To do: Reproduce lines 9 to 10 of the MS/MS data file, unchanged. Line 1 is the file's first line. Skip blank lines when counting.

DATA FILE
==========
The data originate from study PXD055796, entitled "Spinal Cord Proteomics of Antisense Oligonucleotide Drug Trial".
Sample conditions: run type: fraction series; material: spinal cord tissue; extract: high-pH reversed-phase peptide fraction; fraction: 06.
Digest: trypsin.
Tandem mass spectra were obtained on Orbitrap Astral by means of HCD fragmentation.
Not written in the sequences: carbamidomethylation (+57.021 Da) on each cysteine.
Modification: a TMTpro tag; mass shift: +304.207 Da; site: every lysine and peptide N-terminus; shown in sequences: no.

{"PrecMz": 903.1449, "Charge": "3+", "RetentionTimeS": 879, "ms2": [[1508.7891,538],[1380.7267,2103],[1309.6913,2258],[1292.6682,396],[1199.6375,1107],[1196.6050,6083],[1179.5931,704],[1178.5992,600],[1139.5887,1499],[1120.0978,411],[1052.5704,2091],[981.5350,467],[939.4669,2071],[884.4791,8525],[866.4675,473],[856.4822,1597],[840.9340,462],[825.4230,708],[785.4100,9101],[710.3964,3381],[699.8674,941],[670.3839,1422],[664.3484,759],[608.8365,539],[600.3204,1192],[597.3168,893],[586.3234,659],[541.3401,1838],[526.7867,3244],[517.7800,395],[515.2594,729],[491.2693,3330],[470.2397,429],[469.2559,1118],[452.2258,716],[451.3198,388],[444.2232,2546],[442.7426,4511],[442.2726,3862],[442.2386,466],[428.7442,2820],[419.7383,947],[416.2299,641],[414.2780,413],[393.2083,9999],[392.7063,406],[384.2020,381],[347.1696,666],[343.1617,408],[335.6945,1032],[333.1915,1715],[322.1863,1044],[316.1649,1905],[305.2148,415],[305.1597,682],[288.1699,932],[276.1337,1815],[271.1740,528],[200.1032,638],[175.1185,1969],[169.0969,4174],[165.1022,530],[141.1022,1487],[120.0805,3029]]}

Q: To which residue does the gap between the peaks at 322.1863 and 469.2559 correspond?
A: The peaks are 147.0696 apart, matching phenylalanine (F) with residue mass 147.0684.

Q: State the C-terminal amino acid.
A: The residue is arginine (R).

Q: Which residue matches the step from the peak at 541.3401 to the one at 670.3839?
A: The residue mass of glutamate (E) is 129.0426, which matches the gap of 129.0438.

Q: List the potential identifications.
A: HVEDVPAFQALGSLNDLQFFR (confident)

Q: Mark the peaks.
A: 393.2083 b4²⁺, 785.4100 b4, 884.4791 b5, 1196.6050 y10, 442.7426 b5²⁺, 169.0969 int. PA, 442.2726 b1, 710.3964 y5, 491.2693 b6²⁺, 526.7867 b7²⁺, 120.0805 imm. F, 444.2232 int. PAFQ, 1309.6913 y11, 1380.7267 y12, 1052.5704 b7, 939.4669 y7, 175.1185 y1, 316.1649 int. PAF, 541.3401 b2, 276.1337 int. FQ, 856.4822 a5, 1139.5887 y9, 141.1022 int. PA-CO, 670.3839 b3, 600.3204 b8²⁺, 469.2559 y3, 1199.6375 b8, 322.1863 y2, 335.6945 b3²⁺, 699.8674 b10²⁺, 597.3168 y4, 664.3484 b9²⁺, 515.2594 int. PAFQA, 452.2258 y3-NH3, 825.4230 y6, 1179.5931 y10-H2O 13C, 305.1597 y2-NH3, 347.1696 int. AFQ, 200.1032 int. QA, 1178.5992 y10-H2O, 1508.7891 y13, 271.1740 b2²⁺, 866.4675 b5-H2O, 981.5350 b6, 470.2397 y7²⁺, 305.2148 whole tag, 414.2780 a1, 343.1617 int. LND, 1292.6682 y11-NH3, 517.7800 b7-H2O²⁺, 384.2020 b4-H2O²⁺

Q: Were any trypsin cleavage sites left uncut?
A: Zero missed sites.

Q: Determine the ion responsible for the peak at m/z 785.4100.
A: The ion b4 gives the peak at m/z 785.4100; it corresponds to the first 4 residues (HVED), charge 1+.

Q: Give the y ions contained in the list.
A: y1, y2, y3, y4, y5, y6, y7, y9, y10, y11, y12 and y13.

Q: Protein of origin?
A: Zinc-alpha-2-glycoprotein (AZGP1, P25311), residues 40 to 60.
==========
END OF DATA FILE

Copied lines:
A: The peaks are 147.0696 apart, matching phenylalanine (F) with residue mass 147.0684.

Q: State the C-terminal amino acid.